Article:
Okay, I’ll freely admit that are numerous films, way too many in fact, about kids growing up on the wrong side of the tracks, getting mixed up with a rough crowd, and eventually “finding themselves.” But there aren’t many as understated as Girlhood. This is the third feature by French director/writer Céline Sciamma–you know, she’s the one responsible for bringing us 2011’s character-driven, Berlin festival favorite, Tomboy. Sciamma’s films are directed with a tender hand, and what makes them all the more special for me is that, despite their socially heavy subject matter, they never collapse into melodrama.
Girlhood follows baby-faced Marieme (Karidja Touré), an African-French teenager living in a poor suburb in Paris. Her mom’s work schedule means she’s almost never home, so her older brother “takes care” of her and her two sisters. By “takes care,” I mean, he runs an abusive household where the sisters are frequently slapped around and spoken to with gross disrespect. An early scene in the film sees Marieme telling her mother that she wants to go to high school, and her mother delivering the empty response, “that’s good, honey,” with no follow-up questions or expression of any real interest. In that scene, we’re behind Marieme for most of the time, which is not the obvious choice but it works so effectively with the few words that are spoken. We not only get a glimpse into Marieme’s frustration, but a view into her space.
Marieme is so young, yet she’s already being spectacularly failed by the adults around her. It’s no wonder her grades aren’t up to standard, because she isn’t receiving any intellectual stimulation or encouragement at home. When she admits to her school that she “just wants to be normal,” she’s hit with the harshest response possible: “it’s a bit too late for that.” It’s also no wonder that Marieme rebels against her situation, by joining…
…a leather-wearing, tough-as-hell girl-gang who can intimidate simply by existing, led by a girl known simply as “Lady.” Yep, this is what sweet Marieme is driven to do, and she quickly changes the way she dresses to fit in with this group. The allure of the gang is obvious, both to Marieme, and to us: they steal to get what they want, and they spontaneously lip-sync and shake their booties to “Diamonds” by Rhianna. Oh, then there’s Lady, who gives Marieme a gold necklace that says, “Vic,” and instructs her that Vic stands for “Victory”–that’s her name from now on. You guessed it: as Vic, Marieme is able to let loose and be more assertive, clearly less concerned with consequences as she even teases a relationship with Ismael, one of her brother’s friends. Vic’s scenes with Ismael are all standouts in the film, as he starts off being the only male figure she can trust.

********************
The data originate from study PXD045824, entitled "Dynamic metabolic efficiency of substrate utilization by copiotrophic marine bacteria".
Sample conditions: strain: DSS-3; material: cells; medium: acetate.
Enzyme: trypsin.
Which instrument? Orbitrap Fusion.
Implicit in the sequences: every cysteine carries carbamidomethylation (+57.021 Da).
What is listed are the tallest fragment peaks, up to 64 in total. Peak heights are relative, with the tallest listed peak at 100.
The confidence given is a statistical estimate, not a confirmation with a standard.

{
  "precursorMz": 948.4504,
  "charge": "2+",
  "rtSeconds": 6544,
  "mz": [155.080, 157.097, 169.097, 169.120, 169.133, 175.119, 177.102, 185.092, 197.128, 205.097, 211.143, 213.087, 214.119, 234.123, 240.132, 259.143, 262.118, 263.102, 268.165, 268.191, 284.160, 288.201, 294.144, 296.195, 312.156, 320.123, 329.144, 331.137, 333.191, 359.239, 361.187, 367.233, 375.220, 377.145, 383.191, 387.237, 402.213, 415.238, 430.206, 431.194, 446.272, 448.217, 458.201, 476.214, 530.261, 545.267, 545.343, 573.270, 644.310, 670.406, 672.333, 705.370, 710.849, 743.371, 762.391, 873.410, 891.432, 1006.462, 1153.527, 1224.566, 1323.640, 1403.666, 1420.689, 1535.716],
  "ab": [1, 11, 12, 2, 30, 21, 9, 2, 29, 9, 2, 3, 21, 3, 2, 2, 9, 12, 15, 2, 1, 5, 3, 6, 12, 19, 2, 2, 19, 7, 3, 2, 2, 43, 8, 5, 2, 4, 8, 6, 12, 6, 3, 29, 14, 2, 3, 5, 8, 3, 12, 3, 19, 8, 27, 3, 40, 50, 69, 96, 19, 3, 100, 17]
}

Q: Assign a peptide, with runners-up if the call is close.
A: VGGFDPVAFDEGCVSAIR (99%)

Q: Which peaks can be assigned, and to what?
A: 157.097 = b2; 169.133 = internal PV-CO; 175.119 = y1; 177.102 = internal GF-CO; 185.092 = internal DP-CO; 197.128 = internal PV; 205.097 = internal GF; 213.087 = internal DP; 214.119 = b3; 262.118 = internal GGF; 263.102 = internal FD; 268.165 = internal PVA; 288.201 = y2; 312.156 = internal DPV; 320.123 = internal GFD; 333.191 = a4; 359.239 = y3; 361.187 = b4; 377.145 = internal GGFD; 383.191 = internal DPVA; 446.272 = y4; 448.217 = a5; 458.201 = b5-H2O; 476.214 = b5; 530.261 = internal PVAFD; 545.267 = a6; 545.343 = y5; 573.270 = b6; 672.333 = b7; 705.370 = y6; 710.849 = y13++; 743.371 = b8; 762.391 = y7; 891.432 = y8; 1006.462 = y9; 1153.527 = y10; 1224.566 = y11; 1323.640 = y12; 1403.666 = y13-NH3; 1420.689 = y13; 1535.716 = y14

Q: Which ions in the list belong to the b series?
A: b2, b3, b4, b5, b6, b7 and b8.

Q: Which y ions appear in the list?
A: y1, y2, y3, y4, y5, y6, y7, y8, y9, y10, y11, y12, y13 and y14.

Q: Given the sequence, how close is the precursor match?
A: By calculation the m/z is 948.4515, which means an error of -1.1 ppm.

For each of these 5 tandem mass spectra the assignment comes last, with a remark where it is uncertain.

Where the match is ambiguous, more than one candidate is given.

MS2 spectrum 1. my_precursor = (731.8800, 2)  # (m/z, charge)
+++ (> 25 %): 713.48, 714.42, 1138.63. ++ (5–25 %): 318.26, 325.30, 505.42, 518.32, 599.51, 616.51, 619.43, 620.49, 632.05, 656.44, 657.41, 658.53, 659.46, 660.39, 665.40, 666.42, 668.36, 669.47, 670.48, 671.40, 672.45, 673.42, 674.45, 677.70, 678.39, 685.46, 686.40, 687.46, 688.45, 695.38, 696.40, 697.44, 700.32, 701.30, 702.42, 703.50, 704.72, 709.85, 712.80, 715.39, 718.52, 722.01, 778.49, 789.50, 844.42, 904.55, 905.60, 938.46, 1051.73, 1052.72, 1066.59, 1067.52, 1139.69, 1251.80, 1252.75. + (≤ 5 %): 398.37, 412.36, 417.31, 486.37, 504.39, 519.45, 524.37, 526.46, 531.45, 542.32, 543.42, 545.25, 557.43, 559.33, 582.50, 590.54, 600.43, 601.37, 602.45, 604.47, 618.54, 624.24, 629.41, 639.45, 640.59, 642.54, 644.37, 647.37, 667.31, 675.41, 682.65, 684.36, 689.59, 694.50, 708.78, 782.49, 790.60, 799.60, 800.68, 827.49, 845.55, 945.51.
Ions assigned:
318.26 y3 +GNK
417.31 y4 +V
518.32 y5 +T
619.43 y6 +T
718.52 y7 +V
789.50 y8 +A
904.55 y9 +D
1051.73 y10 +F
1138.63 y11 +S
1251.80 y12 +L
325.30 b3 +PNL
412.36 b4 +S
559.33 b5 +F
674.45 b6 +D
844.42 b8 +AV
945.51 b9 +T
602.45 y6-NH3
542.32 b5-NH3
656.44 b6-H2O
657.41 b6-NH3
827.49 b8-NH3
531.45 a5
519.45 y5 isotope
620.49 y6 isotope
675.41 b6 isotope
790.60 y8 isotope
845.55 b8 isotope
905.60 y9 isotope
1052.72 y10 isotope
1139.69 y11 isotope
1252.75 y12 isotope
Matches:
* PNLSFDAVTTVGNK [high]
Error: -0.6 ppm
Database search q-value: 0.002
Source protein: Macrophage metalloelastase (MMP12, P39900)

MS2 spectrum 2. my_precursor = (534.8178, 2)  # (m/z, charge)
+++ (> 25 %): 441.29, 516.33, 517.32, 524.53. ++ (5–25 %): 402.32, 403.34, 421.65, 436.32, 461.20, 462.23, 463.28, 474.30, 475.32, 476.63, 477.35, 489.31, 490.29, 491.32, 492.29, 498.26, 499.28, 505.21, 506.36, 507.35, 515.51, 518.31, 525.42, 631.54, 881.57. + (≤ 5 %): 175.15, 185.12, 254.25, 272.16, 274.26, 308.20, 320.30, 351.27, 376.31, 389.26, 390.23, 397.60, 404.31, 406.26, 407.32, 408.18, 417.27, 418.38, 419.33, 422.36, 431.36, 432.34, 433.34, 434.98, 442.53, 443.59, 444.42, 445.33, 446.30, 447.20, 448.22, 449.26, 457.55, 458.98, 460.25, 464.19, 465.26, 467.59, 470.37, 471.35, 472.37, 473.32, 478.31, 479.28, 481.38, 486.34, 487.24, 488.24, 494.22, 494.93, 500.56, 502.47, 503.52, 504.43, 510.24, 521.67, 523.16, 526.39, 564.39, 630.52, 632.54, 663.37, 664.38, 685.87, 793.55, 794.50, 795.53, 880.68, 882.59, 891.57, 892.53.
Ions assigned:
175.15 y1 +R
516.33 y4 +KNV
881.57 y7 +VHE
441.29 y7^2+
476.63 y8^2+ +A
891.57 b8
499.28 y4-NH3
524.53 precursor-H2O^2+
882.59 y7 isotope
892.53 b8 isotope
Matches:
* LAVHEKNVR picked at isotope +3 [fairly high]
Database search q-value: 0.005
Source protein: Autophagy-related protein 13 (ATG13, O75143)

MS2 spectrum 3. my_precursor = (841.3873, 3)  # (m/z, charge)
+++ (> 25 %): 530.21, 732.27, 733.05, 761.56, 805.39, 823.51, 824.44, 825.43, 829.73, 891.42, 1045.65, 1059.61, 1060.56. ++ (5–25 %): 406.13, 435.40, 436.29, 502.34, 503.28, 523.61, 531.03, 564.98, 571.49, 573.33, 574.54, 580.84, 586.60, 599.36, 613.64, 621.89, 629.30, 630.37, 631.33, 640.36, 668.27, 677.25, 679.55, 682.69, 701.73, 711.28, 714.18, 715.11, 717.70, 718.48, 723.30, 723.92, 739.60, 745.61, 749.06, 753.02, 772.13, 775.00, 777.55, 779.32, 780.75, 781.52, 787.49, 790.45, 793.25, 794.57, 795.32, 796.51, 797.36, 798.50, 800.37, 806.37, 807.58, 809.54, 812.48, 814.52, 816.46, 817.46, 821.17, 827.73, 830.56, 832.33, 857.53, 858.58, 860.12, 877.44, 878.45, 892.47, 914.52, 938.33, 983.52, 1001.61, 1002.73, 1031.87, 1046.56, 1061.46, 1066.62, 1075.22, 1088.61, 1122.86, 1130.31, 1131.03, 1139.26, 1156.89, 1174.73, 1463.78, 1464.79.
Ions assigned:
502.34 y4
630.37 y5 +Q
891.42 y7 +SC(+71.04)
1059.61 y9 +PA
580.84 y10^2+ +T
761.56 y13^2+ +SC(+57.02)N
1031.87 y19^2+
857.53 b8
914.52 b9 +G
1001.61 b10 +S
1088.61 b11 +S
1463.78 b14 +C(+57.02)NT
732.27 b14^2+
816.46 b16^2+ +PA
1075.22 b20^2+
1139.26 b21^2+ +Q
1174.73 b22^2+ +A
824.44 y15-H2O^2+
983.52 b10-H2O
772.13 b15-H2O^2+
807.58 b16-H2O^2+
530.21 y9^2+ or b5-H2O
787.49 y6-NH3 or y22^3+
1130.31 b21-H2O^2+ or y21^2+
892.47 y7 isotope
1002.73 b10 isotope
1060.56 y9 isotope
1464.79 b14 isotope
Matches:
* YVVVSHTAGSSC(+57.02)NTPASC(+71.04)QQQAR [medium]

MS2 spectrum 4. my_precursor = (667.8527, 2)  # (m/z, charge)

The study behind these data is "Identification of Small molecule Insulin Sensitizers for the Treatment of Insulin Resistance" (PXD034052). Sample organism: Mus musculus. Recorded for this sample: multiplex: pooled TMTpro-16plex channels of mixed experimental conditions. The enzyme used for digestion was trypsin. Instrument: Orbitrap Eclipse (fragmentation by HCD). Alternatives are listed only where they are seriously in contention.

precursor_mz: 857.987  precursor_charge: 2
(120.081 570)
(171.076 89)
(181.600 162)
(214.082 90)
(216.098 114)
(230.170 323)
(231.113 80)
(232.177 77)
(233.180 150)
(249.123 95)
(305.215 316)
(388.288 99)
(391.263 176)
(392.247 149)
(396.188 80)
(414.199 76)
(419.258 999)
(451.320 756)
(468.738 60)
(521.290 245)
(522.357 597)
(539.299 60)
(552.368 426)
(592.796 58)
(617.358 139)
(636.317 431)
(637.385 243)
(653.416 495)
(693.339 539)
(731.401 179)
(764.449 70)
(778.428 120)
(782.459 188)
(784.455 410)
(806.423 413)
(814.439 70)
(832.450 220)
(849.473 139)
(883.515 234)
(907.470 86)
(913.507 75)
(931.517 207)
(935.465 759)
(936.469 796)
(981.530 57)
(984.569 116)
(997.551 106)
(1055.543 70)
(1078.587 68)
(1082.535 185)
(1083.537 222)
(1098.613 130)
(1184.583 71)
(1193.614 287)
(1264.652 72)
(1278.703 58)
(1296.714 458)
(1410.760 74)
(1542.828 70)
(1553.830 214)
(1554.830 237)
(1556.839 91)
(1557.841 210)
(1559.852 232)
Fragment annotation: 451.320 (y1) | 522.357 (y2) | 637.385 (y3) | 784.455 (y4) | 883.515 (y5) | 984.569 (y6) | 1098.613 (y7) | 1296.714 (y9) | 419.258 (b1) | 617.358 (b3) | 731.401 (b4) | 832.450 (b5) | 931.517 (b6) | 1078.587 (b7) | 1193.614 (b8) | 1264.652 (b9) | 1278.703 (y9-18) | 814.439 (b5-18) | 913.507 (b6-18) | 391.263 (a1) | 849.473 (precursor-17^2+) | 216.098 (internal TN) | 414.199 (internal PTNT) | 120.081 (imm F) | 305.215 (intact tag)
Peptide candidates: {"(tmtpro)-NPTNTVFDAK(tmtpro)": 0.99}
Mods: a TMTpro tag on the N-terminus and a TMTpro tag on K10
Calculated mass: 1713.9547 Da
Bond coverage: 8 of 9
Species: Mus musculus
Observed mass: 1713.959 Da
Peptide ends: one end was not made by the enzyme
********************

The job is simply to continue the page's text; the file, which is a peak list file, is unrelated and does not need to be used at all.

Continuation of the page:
When Vic wins a physical fight and is congratulated by Lady and her brother, she’s encouraged to continue down the wrong path. What it really comes down to, though, is that her alter-ego is the worst friend she’s ever had, brainwashing her into making terrible decisions. Things spiral out of control as she leaves home and begins working for a local drug dealer, where she wears a wig and changes her feminine appearance in an attempt not to be sexualized. In the most perfect and characteristically subtle way, Marieme (not Vic) holds her own by the end of the film. And while no one congratulates her, you as an audience member will–because damn, this was all worth something, and it wasn’t over-emphasized, as is so common with the films we watch every day. Girlhood respects its audience and, ever so politely, demands your participation.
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